Long troubled by the constraints inherent in the framing of a flat picture surface, Hélio Oiticica sought new forms in art that would eliminate the barrier between representational and real space. One such solution was his “Bólide” (Bolide) series, a term used in astronomy to describe a particularly bright meteor or a fireball. The “Bólide”
either resemble or consist of everyday objects such as cupboards, drawers, and, in this case, a glass vessel filled with various materials including powders, earth, pebbles, shells, gauze, and liquids.
B17, Glass Bólide 05 (1965) is dedicated to the Dutch avant-garde artist Piet Mondrian, suggested by the colors red, blue, and yellow that characterize Mondrian’s work. In his mature work, Mondrian limited his palette exclusively to these three primary colors as well as black, white, and gray. In 1953, works by Mondrian, including his seminal painting Broadway Boogie Woogie (1942–1943), were on display at the Second Edition of the Bienal de São Paulo, an exhibition that Oiticica, then sixteen years old, visited with his family. Mondrian’s neoplastic paintings and theoretical writings proved highly influential to the development of postwar Brazilian art. His work informed the theoretical writings of the poet Ferreira Gullar, who in 1959 referred to Mondrian as a “true artist” in his manifesto neoconcreto (neo-concrete manifesto), the programmatic text which ushered in a new wave of the Brazilian avant-garde in which Oiticica was a leading figure.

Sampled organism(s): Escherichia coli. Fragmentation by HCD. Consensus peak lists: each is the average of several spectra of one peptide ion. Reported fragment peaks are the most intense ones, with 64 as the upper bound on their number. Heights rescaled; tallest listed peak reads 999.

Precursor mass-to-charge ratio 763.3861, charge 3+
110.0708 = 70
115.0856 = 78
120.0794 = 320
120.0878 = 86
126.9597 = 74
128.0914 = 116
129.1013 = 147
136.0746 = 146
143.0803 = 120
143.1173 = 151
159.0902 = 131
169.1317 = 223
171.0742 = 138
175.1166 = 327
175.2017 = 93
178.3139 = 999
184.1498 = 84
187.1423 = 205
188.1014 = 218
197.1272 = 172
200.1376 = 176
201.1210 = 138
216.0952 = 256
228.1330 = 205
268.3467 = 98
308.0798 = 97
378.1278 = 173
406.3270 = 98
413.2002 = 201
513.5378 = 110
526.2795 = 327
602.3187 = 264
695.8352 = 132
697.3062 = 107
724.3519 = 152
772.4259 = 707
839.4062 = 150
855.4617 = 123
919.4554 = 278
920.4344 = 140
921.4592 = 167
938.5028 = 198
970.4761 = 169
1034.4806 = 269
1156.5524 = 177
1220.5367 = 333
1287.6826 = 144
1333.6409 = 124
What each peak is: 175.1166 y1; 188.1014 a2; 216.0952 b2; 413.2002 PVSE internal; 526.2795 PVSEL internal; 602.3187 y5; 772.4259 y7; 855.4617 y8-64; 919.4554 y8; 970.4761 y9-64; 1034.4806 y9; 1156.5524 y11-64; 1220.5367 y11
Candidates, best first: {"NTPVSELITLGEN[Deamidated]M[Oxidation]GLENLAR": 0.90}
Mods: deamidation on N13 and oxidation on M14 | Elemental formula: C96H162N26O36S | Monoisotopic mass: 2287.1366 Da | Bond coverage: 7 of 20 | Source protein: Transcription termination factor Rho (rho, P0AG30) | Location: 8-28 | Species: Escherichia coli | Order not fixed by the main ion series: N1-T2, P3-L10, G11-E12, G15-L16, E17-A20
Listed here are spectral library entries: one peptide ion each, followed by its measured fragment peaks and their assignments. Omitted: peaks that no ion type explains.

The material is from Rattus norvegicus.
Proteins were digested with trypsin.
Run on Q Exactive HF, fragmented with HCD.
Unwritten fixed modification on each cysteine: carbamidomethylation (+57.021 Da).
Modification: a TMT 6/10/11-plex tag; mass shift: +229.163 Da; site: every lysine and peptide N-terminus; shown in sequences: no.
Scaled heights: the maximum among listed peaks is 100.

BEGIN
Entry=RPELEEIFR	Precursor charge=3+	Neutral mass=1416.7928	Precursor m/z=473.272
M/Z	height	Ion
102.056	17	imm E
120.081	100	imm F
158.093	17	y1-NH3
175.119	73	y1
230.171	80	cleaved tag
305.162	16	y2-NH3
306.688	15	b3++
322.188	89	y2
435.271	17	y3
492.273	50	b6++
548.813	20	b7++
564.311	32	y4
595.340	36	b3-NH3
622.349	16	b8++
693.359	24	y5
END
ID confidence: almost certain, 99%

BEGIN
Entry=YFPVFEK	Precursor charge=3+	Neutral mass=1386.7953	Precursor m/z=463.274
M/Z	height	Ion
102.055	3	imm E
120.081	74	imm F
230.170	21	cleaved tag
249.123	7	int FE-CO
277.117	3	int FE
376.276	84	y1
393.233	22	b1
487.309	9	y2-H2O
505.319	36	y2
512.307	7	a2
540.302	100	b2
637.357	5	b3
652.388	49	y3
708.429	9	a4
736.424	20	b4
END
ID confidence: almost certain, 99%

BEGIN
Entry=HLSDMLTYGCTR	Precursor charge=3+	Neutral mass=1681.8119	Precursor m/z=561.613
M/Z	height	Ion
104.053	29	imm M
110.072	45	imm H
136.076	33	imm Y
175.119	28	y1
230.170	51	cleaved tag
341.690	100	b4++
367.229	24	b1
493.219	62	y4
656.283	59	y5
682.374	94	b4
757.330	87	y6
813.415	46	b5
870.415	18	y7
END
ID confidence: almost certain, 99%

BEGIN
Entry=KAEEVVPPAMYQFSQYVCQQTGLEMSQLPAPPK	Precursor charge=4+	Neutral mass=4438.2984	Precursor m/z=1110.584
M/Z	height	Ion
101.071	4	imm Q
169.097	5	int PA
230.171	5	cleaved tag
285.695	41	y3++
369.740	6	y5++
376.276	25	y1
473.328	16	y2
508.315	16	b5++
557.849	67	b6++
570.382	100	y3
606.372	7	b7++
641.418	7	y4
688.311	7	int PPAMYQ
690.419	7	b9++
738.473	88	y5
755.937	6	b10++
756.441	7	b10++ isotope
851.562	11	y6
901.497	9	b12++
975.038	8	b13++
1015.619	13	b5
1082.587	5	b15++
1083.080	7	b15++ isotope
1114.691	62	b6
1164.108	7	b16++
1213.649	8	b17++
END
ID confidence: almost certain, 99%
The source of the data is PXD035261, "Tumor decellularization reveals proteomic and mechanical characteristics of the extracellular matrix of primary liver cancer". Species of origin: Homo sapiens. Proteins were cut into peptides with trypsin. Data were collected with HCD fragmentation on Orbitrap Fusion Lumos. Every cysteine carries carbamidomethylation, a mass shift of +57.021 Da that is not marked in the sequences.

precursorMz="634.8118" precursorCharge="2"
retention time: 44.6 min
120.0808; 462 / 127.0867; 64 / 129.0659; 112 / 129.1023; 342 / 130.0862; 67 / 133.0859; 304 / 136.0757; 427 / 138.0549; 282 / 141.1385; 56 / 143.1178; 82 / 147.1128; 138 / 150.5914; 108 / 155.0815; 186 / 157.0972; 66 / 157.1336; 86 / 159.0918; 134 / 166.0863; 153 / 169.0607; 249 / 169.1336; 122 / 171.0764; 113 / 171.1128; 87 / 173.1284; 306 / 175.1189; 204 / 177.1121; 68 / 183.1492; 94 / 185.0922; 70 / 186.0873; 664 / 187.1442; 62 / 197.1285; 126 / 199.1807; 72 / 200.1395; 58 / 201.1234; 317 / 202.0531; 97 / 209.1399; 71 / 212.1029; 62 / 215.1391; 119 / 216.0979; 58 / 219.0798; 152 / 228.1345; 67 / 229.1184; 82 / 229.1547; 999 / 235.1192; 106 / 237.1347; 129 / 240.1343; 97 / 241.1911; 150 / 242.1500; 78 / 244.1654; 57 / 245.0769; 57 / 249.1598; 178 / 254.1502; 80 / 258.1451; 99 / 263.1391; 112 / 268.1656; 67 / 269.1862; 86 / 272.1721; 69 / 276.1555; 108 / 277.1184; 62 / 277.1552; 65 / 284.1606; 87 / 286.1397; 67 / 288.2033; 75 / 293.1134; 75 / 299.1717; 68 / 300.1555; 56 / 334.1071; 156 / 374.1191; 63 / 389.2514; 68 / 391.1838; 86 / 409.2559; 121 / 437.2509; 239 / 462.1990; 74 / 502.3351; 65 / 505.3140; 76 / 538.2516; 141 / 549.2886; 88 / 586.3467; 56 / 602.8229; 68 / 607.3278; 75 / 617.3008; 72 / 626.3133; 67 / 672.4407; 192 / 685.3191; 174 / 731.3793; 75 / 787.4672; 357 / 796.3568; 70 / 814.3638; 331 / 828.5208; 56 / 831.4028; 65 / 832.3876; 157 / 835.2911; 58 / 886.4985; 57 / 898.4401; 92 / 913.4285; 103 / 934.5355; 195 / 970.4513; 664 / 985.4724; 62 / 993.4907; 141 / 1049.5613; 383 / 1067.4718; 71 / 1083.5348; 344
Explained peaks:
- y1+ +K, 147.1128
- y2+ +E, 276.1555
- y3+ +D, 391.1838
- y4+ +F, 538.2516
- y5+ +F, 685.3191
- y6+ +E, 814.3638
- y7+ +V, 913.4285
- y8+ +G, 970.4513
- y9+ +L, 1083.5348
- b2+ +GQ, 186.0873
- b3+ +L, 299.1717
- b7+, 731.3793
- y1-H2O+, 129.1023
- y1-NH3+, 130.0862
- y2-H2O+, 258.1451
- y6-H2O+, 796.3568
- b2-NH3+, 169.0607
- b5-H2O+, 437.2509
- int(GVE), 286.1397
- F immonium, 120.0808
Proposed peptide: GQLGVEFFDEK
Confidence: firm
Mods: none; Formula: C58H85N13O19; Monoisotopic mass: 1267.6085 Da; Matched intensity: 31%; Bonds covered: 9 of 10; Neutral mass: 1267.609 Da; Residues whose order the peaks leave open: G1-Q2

Hélio Oiticica’s investigations into the essence of art led him to challenge the boundaries between art, life, and the viewer. He began his artistic career in 1954, studying painting under Ivan Serpa at the Museu de Arte Moderna (Modern Art Museum) in Rio de Janeiro. In 1955 he became a member of Grupo Frente and started to participate in numerous Concrete and Neoconcrete art exhibitions, then joined the Neoconcrete movement in 1959. In 1970 he received a Guggenheim fellowship, which enabled him to move to New York, where he lived from 1970 to 1978. Throughout his career he questioned the two-dimensional picture plane (“Metaesquemas” [Metaschemes], 1957–58) and explored viewer participation (“Bilaterais” [Bilateral], 1959), ephemeral materials, the dimensions of color (“Invenções” [Inventions], 1959-62), and multisensory art (“Bólides,” or exploding meteors). Important among his series are the “Parangolés” (mobile sculptures, costumes) and “Penetrables” (walkable color installations), both of which were part of his seminal work Tropicália (1967), an immersive installation that gave its name to the Tropicalismo movement. Besides being a visual artist, Oiticica was also a prolific writer on art theory.